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The secret to becoming a better cook

I never like to be negative about anything, but when it comes to cooking let's just say, I've never been a gourmet chef, much less a decent short-order cook. Even my 5-year-old son has told me: 'Mom, this doesn't taste very good,' while he grimaces. And my husband has given me a couple of telling 'ohs' when looking at the dinner plates I set out in front of my
family. And I know it probably doesn't taste good because I threw it in the microwave, at around 5:30, when everyone was starving--and then tossed in a few shakes of whatever spice I could find in the cabinet. 

My problem has always been that I haven't had the time or patience to learn how to be a good cook. (Note, however, that I was a 10-year subscriber to a well-known cooking magazine--and I never made ONE recipe, not one. I finally owned up to my sham and cancelled my subscription.) But we had friends over for dinner over the weekend and I decided to make an effort. I chopped and prepped the ingredients for a salad, roasted potatoes, and a pesto sauce and husked the corn early in the afternoon. Then once our friends came over, I just had to heat up the pasta, boil the corn, broil the potatoes--and voila, a perfectly acceptable dinner that my son actually ate! (One friend even asked for my roasted potato recipe: chop up red new potatoes so they're in small pieces and toss in olive oil; drizzle a cookie sheet with olive oil; arrange the potatoes in a single layer on it; sprinkle with salt and fresh rosemary ­and broil until they're crispy, typically about 30 minutes. You can flip the potatoes half way with a spatula.)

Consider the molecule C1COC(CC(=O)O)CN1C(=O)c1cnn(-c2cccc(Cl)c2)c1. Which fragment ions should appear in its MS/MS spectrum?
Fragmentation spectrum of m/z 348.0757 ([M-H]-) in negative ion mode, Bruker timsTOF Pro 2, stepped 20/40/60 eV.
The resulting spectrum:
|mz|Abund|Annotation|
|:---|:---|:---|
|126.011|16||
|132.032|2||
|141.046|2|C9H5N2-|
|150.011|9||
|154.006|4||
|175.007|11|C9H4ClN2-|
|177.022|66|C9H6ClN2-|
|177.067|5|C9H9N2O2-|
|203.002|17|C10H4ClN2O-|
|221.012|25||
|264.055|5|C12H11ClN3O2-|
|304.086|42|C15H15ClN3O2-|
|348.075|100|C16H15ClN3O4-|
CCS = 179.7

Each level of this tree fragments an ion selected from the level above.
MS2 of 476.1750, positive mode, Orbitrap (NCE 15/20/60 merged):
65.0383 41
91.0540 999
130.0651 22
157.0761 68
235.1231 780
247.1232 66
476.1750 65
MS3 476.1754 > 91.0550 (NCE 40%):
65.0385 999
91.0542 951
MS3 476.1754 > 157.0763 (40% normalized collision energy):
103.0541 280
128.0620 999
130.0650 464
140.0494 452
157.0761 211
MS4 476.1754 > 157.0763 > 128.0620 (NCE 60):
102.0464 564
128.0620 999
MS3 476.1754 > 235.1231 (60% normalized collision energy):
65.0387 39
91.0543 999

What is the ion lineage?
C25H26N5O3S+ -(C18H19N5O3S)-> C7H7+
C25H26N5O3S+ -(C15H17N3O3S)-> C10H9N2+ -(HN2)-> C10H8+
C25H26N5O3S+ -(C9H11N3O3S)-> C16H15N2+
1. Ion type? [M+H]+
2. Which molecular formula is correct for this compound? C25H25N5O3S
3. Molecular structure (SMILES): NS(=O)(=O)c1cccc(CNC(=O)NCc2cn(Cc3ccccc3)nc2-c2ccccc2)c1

One daily change: If you think you can't do something, you really CAN. In the case of cooking, it just takes a little prep work (isn't that the answer to being a success at anything?)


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